Common bean represents the second staple crop in the Kenyan highlands. Decreasing yields and overpopulation in this area demand an intensification of food production. The Kenyan Agricultural Research Institute (KARI Embu) has been promoting improved climbing bean varieties in order to boost yields. To quantify the impact of this work, a survey was done in order to (i) assess awareness, trial and adoption rates of climbing beans by local farmers and (ii) acquire insight in this adoption process. This more detailed analysis of the various adoption stages is the paper’s unique contribution to the adoption literature. At the time of the survey, 90% of the farmers were aware of climbing beans, about 40% had grown climbing beans on their farms at least for one season (test/trial) and only about 11% had maintained its production (adoption). Climbing beans seem to be more popular at higher altitudes where they are grown on small areas. Increasing age of the household head, contact with extension services and farmer-to-farmer transmission are important for awareness and testing climbing beans. A serious limitation for both trial and adoption is the poor availability of seed. From this study, recommendations were made on how to improve climbing bean awareness, trial and adoption.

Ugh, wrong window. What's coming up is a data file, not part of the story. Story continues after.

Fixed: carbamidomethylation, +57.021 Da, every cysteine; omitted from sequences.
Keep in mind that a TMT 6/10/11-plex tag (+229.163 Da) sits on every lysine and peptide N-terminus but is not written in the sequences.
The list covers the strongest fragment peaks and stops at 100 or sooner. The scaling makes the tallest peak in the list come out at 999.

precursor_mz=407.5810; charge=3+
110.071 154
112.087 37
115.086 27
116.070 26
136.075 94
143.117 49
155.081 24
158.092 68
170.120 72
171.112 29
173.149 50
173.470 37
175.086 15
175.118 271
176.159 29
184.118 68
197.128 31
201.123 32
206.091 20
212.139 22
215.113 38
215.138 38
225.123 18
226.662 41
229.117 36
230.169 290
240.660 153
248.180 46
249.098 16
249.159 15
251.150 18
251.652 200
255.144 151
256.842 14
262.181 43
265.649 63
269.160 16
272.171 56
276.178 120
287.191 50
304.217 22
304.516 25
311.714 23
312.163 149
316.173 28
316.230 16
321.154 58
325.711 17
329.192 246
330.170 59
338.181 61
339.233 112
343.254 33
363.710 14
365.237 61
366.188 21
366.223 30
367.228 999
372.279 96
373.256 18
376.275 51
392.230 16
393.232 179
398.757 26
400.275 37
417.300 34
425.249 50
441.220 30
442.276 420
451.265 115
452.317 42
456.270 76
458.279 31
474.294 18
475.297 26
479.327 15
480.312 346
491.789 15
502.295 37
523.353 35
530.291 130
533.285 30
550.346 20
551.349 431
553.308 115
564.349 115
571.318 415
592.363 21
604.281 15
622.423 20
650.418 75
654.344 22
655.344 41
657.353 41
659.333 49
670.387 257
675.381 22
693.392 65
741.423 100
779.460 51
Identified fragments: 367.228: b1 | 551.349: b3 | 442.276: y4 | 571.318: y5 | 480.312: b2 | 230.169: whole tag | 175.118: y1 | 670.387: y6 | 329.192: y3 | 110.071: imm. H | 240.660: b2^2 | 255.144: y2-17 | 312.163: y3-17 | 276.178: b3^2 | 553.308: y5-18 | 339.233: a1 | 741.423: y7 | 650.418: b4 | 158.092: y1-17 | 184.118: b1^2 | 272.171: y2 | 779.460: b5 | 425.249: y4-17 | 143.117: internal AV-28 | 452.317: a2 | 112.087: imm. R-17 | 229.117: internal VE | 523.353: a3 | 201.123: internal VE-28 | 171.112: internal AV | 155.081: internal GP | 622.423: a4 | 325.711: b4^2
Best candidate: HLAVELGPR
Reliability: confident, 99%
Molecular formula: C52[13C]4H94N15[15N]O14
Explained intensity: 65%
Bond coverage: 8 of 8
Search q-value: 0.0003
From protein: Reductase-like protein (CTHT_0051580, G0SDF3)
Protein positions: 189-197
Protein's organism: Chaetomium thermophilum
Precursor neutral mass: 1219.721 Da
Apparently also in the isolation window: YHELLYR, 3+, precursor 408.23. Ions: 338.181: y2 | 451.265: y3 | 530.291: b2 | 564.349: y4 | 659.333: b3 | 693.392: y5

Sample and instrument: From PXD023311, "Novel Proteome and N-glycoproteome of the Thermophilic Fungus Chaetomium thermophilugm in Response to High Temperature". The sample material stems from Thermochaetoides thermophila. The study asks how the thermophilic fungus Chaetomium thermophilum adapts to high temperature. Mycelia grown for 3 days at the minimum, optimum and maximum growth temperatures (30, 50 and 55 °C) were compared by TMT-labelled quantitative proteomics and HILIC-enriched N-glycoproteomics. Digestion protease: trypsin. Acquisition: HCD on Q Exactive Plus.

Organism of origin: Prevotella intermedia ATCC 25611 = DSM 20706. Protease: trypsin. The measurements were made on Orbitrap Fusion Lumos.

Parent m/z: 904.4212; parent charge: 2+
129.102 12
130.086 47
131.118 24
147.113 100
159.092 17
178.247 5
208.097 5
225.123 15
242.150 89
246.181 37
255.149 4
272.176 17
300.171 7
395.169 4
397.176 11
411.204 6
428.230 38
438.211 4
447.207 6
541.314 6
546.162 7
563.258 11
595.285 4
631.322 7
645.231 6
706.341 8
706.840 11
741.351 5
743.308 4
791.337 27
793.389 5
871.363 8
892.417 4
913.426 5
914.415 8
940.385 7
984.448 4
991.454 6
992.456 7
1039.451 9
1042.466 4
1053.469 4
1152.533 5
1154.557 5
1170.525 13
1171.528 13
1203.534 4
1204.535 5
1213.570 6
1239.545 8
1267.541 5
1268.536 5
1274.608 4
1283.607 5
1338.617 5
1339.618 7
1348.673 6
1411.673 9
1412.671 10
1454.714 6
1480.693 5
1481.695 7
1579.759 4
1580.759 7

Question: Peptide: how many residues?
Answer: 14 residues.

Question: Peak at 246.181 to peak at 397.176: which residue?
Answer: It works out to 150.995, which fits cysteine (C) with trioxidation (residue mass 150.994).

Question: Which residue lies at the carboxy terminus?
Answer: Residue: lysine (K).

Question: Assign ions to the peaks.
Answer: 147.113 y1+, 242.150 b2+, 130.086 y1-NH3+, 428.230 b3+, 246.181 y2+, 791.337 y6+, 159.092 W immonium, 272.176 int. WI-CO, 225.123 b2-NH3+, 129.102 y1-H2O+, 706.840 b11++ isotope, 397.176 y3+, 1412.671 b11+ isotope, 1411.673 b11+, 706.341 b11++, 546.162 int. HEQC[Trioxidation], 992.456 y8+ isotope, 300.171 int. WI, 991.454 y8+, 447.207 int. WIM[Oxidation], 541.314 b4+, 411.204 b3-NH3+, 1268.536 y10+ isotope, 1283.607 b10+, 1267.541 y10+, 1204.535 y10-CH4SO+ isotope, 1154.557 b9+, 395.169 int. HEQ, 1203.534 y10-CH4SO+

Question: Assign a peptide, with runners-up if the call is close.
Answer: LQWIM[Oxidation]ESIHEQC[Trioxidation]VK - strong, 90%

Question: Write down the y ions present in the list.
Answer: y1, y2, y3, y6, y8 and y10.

Key words: Climbing bean, technology diffusion, technology adoption, farm-household survey, Heckman two-stage procedure, Kenyan highlands.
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